I would highly recommend this series to all fans of YA Paranormal Romance, or even just fans of stories that take place in the South. If you like a little dark magic mixed in with your collard greens, this story’s for you.

4 pieces of Amma’s fried chicken out of 5

Quote of the Day: Plato

“We can easily forgive a child who is afraid of the dark; the real tragedy of life is when men are afraid of the light.”


The Red Glove by Holly Black

The Red Glove by Holly Black is her second installment in her Curse Workers series. I read The White Cat cover to cover a few years ago on a long flight to California, so I wanted to follow up with the second book. The third book, Black Heart isn’t released until April of this year.

The series follow Cassel Sharpe, a curse worker in a world much like our own. Except bare hands are dangerous weapons because you never know who is a “worker”–someone who can lay a curse on you with a mere brush of their hand–and who isn’t. Everyone is forced to wear gloves in public places at all times. Workers are fighting for equal treatment, and the prejudices that non-workers had for workers are very similar to those between the whites and the blacks during the Civil Rights Movement in the 60’s.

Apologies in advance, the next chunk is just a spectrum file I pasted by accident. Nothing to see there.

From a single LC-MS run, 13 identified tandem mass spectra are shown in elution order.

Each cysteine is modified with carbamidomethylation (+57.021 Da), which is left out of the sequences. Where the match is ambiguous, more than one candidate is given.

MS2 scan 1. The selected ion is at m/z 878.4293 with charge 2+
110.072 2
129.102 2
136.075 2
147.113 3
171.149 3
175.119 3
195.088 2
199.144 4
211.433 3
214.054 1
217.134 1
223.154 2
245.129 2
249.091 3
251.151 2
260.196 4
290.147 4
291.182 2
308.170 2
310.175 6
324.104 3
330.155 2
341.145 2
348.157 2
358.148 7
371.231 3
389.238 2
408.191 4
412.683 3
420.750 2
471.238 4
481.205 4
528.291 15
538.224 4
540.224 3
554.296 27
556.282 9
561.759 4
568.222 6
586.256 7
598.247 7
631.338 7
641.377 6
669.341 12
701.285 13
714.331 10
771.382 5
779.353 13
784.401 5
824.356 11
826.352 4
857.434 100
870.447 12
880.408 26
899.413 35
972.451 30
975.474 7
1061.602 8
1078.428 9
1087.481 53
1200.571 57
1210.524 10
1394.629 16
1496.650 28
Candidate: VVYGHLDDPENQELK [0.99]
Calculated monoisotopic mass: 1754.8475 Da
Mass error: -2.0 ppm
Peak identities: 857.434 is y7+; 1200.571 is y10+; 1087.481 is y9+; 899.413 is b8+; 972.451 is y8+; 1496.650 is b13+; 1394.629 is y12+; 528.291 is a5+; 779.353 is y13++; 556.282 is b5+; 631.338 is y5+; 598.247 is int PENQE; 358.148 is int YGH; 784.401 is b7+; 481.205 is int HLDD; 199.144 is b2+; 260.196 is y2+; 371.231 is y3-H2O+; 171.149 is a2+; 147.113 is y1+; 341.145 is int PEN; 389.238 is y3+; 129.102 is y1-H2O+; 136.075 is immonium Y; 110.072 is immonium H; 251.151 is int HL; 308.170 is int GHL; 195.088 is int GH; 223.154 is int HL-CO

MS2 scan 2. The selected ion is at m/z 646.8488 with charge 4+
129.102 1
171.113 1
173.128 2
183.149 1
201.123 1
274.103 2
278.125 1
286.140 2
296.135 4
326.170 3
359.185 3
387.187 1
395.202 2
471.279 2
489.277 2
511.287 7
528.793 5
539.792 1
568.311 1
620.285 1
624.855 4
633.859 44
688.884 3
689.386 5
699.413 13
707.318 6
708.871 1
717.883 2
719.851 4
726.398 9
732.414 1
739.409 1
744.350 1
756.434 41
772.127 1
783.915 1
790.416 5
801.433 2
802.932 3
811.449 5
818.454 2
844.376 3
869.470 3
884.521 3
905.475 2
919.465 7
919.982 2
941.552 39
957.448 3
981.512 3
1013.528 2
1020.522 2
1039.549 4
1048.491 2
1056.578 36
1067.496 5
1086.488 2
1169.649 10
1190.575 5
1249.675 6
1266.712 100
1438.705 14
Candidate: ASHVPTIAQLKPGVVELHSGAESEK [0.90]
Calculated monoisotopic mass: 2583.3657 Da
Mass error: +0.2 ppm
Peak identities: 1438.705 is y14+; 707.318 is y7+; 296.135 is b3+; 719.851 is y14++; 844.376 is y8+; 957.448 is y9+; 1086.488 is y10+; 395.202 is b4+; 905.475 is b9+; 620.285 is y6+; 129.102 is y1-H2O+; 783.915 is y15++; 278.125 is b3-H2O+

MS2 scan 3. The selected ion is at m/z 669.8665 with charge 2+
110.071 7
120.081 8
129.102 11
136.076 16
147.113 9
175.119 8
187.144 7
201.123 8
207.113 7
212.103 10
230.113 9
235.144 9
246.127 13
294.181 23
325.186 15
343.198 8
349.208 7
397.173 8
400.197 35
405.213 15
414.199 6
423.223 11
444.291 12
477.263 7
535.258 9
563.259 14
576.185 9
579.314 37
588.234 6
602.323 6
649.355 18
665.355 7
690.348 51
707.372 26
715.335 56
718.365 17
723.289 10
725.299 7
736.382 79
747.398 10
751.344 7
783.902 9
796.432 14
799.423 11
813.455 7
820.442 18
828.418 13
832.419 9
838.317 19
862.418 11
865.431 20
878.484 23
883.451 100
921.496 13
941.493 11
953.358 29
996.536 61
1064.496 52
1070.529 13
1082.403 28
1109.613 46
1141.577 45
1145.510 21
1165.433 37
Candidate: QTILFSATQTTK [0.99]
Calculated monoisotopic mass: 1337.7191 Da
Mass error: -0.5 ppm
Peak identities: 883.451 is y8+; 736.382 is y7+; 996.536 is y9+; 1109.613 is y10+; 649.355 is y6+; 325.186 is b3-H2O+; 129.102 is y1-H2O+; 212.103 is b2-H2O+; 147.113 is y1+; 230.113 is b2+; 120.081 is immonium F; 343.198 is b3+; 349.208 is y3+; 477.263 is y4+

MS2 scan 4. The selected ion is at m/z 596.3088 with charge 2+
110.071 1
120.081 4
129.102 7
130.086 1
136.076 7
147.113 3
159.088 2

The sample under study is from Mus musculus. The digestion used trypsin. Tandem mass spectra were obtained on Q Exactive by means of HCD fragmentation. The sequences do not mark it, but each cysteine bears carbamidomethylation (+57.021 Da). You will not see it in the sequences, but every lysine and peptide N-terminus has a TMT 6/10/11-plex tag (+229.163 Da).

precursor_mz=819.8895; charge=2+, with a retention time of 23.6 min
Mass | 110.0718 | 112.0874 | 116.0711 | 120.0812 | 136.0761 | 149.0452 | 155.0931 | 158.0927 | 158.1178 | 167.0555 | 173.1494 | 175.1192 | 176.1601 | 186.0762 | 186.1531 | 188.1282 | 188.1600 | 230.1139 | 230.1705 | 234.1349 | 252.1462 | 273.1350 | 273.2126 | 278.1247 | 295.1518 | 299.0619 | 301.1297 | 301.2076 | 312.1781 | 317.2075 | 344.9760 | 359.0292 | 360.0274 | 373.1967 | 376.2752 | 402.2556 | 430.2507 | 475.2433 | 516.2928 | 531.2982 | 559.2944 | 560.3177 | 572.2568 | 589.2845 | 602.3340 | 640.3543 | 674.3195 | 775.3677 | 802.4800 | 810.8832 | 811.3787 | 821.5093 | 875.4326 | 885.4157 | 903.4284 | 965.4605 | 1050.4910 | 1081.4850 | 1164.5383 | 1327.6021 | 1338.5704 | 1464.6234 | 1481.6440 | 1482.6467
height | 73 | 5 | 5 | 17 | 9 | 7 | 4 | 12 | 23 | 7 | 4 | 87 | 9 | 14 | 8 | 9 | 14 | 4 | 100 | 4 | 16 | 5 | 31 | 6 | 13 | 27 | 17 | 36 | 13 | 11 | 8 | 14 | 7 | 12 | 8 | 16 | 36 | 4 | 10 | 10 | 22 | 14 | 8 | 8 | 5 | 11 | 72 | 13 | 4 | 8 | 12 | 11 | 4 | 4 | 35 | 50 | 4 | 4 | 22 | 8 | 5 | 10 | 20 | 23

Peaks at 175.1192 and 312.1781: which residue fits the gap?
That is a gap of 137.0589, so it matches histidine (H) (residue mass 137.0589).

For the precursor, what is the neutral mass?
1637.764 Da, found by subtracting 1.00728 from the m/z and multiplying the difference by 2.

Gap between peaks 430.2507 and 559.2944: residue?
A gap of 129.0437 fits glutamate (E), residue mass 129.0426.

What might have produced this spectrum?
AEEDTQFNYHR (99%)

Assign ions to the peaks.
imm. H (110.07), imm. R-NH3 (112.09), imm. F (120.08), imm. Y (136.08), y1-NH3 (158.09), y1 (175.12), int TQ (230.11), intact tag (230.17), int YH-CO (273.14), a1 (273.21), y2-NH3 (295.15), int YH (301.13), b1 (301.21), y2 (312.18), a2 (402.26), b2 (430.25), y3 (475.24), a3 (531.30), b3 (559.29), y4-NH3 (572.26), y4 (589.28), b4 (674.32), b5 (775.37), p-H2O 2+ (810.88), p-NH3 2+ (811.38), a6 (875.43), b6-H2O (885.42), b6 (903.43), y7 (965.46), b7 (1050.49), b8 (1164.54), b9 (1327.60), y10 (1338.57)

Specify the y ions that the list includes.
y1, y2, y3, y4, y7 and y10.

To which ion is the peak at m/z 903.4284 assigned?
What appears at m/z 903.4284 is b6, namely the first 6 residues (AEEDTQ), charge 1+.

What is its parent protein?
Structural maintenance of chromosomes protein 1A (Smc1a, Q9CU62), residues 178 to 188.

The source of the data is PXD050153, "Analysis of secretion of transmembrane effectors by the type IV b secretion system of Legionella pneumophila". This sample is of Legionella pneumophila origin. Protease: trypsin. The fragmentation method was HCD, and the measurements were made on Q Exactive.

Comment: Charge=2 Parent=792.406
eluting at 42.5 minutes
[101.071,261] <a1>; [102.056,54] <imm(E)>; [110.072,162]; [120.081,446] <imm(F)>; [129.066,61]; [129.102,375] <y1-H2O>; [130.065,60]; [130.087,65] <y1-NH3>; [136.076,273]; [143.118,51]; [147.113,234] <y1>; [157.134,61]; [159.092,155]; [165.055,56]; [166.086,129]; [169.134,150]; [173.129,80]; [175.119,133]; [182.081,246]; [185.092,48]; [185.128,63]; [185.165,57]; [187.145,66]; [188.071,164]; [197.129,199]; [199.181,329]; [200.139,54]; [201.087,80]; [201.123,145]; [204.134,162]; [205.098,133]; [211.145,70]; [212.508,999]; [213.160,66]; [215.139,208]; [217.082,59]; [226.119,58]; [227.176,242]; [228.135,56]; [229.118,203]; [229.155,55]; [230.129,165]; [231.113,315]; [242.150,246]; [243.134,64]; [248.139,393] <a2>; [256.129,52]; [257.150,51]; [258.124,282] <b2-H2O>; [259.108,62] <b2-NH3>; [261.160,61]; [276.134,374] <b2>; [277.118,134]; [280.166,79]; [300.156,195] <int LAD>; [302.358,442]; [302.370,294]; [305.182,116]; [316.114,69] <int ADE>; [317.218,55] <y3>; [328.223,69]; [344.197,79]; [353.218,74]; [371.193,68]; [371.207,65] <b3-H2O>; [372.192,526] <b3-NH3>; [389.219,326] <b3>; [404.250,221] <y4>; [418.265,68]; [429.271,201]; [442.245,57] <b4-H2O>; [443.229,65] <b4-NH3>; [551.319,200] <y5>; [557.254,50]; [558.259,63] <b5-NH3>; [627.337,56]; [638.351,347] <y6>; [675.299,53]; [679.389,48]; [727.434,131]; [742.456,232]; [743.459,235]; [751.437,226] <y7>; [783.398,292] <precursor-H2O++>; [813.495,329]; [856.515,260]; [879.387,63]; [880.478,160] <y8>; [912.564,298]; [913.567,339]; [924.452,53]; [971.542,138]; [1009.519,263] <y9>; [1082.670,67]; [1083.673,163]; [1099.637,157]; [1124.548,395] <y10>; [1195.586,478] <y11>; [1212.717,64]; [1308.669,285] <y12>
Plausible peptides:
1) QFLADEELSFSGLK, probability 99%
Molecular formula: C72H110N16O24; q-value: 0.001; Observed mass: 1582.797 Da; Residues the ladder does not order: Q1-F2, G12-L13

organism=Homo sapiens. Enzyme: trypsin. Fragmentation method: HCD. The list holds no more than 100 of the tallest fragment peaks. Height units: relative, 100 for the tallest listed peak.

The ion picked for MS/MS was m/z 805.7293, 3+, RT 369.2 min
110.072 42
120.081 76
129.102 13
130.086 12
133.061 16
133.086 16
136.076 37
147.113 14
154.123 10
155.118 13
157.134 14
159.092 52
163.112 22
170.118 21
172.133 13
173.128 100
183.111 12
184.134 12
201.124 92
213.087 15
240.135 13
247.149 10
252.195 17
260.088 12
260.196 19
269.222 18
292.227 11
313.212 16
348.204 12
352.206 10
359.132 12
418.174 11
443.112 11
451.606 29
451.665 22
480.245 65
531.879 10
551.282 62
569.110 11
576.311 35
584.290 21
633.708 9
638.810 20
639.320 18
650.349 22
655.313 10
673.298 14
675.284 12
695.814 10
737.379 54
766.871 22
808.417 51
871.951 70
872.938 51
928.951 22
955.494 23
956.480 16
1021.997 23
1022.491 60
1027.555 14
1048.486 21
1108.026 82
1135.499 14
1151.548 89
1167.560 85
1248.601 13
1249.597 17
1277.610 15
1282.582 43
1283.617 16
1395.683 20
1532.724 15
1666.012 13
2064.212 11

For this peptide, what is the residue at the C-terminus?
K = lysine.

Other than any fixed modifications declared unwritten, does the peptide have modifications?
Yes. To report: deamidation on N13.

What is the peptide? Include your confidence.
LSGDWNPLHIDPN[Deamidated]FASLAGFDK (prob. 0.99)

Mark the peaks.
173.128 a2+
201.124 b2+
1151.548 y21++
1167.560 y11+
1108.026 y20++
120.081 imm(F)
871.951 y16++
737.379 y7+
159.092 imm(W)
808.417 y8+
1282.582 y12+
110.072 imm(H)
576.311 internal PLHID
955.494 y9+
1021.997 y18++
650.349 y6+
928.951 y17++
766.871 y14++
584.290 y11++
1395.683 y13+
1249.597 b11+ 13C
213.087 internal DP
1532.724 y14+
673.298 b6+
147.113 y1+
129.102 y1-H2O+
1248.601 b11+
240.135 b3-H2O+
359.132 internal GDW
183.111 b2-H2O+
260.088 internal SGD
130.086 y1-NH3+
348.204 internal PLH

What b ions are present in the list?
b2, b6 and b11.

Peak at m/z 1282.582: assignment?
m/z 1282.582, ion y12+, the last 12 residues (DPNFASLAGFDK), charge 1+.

Of course, the curse workers’ case isn’t helped by the fact that many of them are members of organized crime families–exactly like the mafia, but with magic. Cassel is a con artist, and comes from a worker family that are all con artists. His mother is an emotion worker, his brother Barron is memory worker, his oldest brother Phillip is a physical worker, and his grandfather is one of the scariest assassins of all–a death worker. But what is Cassel?

The second installment of the book focuses on Phillip’s death and the horrific realization Cassel comes to when it dawns on him that his brothers were making him commit atrocious crimes (and subsequently forget about them). And, does Lila really love him or is it just emotion work? Her mob boss father wants him as an assassin and the Feds are on his trail. What decision do you make when each one means hurting someone you love?